Uganda 2014 - Ntungamo MTG
In July we ran the second Ugandan Master TreeGrower course in Ntungamo, Uganda. David Curry (AAF) and Jon Lambert (Beyond Subsistance) joined with local Co-ordinator Joy Tukahirwa to deliver this course. It was positioned to address issues facing farmers in the drylands of Uganda. The Ntungamo District is in Western Uganda and is where the current President, Yoweri Museveni, was born. It is known as the 'cattle corridor' of Uganda. The course explored the opportunities for trees to improve livelihoods and environmental benefits, especially among vulnerable communties.
Jon Lambert and Emma Leslie-Mohr from Australia ran the Nigerien Master TreeGrower course alongside course facilitators fromWorld Renew and Samaritans Purse, both of whom participated in the original training in Australia during 2012. Peter Cunningham from SIMaid Australia contributed with his local research on the use of Acacia seeds for food.
Farmers and aid workers spent a week learning about the use of trees for multi-purpose uses such as shelter for crops, fodder for animals, fruit/seed for their diets, and wood for burning and building. They also discussed the value of trees on farms for biodiversity and erosion control and learnt some basic skills in tree measurement, pruning and farm economics.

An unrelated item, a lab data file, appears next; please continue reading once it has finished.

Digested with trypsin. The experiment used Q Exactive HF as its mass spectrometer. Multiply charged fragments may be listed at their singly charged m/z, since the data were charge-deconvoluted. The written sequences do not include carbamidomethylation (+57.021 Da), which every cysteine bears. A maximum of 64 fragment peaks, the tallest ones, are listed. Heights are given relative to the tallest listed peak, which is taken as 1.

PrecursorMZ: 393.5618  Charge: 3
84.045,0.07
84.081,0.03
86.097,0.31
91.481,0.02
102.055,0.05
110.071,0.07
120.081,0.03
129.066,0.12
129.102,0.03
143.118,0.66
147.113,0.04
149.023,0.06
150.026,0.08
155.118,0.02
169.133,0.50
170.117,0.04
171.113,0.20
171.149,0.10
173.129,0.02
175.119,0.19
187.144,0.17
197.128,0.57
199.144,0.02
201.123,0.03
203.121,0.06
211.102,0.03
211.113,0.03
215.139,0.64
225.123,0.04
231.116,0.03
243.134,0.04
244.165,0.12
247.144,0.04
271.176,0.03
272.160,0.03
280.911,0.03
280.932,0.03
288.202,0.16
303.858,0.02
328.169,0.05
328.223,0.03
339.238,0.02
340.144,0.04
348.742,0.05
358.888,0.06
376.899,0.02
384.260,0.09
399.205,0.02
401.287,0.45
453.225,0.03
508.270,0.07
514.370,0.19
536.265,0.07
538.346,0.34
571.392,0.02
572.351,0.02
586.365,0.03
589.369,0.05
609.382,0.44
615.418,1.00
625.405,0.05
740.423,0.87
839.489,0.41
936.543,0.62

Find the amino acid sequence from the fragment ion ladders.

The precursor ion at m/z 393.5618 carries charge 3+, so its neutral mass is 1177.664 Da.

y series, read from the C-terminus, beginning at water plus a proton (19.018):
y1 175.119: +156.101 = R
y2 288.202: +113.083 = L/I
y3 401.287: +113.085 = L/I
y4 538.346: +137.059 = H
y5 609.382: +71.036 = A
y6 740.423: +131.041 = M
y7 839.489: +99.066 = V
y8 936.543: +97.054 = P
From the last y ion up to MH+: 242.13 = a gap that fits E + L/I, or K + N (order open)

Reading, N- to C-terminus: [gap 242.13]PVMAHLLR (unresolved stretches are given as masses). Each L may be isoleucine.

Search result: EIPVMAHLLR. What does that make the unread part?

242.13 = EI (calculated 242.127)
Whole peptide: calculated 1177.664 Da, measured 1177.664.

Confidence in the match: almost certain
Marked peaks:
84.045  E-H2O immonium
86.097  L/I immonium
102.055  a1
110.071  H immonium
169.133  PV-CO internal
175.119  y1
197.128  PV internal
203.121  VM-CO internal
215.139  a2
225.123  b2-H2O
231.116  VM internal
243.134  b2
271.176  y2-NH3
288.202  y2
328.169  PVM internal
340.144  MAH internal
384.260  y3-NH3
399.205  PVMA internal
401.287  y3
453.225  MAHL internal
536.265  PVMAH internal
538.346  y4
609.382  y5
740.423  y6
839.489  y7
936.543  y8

The very first Master Tree Grower in West Africa presented real challenges. Interpreters were required to translate between English and the local language Hausa, making the communication of information, at times, slow and interrupted. There was also the need for increased security and caution by foreigners due to instability from rebel and terrorist groups in neighbouring Mali and Nigeria. Nonetheless, taking the Master Tree Grower to Niger was a great opportunity to teach people how to make the most of the environment they are living in.
Uganda 2013 - Kabale MTG